Andre's Blog
Perfection is when there is nothing left to take away
Looking for thoughts on HTML reports

HTML reports generated by Stone Steps Webalizer didn't change much structurally since I forked the original project back in 2004. Current HTML reports use CSS styles wherever possible and have some JavaScript niceties, such as rendering charts in JavaScript and, less-known, jumping between reports with Ctrl-Alt-Up/Down, but otherwise they remain the same monthly one-page reports with pre-formatted all-items sub-reports and a single collective index report.

Bitbucket fishing

A few months ago Bitbucket dropped the Stone Steps Webalizer project repository because Mercurial was no longer supported. Along with the source repository Bitbucket also dropped Wiki, issues, downloads and some configuration, like components and milestones, even though these didn't have anything to do with Mercurial.

I moved the project to another hosting service, but about a week ago I needed to follow up on one of the past Bitbucket issues and noticed that some images from the supposedly deleted repository Wiki were still accessible in Bitbucket cloud, which made me think that my repository was just disabled, but not deleted.

Kicking the Bitbucket

A while back now Bitbucket informed me that Mercurial repositories are no longer supported and will be disabled as of Summer of 2020. In my mind of a software developer a repository is just where the source code is kept, so given that Stone Steps Webalizer is now mostly in maintenance mode, I decided to let the Mercurial repository be disabled at Bitbucket and use it just for issue tracking, Wiki and downloads. Soon I learned that Bitbucket and I have different definitions of what a repository means.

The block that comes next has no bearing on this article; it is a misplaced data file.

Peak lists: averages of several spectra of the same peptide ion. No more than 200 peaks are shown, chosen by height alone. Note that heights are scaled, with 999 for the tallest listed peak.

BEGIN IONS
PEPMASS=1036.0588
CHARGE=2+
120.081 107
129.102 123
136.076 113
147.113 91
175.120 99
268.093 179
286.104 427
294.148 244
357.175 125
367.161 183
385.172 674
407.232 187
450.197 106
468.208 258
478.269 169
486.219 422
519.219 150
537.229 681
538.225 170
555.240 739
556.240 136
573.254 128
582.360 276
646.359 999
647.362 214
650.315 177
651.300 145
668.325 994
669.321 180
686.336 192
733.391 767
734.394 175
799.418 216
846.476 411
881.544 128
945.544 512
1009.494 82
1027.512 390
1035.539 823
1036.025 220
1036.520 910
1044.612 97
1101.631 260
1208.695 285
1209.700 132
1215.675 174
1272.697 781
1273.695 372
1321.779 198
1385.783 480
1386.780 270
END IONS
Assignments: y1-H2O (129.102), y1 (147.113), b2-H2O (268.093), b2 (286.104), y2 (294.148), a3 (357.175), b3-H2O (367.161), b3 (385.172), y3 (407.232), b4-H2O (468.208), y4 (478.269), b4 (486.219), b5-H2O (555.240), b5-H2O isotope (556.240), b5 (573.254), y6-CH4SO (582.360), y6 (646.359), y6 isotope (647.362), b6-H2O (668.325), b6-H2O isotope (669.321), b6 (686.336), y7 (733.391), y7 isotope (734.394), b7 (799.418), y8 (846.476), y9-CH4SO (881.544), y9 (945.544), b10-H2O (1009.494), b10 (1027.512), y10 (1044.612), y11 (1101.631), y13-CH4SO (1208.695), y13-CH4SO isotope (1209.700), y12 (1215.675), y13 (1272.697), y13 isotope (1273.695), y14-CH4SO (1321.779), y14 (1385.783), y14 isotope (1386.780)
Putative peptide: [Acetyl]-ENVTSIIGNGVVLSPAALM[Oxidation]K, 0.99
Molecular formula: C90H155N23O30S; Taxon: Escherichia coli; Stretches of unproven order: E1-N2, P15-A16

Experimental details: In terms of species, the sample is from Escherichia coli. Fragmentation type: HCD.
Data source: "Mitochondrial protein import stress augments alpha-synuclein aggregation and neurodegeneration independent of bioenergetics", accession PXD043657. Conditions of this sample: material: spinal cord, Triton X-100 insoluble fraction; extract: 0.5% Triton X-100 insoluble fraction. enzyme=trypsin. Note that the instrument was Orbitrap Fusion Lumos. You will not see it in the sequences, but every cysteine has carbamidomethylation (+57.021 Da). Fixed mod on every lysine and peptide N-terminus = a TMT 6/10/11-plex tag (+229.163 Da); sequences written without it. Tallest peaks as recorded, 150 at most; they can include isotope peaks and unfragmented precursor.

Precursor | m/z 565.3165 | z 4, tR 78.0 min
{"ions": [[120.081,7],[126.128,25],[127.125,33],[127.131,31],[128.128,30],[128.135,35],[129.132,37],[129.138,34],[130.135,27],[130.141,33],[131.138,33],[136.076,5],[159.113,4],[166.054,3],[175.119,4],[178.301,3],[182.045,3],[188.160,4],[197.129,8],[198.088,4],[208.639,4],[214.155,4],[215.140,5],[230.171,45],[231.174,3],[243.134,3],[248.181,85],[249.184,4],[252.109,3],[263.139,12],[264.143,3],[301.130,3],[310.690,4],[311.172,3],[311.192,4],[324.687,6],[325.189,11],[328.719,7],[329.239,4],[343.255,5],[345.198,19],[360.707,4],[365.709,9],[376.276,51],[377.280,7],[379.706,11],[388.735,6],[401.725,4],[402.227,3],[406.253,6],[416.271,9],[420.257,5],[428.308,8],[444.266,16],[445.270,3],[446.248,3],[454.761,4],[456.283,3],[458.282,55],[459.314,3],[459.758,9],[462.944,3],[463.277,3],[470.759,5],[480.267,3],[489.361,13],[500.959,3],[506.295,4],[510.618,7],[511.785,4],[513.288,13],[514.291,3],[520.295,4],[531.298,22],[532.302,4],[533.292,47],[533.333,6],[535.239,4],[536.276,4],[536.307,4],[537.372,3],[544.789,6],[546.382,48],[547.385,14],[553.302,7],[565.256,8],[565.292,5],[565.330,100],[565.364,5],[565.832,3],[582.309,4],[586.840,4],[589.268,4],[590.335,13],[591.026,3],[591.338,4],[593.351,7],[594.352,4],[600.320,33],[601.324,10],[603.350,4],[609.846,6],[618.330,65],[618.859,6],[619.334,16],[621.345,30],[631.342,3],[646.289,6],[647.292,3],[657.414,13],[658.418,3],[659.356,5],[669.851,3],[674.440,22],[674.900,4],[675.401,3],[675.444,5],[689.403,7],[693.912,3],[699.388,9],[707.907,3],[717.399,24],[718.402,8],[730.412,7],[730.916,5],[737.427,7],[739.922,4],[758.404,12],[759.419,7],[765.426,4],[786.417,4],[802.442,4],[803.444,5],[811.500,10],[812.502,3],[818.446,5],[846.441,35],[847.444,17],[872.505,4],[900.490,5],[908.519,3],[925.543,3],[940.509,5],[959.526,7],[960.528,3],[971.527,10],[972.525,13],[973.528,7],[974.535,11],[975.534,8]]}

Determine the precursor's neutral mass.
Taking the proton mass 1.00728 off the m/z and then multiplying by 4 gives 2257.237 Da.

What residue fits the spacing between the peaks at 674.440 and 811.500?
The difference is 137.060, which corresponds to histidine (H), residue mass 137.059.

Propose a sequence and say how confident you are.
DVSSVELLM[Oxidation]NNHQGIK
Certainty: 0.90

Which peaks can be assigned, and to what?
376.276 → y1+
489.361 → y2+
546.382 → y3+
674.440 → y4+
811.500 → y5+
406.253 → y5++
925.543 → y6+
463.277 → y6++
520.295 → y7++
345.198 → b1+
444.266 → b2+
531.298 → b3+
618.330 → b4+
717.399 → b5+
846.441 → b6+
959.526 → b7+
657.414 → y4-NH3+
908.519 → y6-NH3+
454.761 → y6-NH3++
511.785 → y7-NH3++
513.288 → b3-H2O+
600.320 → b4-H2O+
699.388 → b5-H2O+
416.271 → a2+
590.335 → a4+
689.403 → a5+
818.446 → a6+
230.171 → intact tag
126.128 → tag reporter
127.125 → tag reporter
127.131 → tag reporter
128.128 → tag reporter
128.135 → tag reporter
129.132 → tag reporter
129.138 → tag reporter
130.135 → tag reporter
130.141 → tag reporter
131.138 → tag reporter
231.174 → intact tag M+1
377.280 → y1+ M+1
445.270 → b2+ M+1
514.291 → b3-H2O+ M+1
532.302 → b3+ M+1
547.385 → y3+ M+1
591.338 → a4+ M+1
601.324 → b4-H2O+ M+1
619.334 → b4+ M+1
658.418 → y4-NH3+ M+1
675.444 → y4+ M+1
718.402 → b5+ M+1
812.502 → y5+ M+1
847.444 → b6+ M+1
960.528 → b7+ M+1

SSW, subway edition

It has been over a year since I released the last version of Stone Steps Webalizer. The main reason being total lack of time - the other projects I'm involved in keep me busy day-to-day. However, I was not just about to give up on SSW, so a about a month ago I started looking for ways to continue the development. After some thinking, it dawned on me that every day I'm wasting about 40 minutes on the subway and I began looking for a netbook.

Variable argument lists on x64

People have been reporting x64 builds of Stone Steps Webalizer crashing on Linux for about a year and even though I could see from the stack trace that the problem related to the variable argument list passed into vsnprintf, I couldn't figure out what exactly was going on because I don't have 64-bit hardware to reproduce this problem in a debugger.

The call stack always ended up in strlen called for a bad string with an invalid address, usually 0x3:

A look back and plans for 2009

I made nine releases of Stone Steps Webalizer in 2008. The most notable feature added in 2008 was XML/XSL reporting, which gives website administrators full control over generated HTML. About six thousand people downloaded various number of copies in 2008.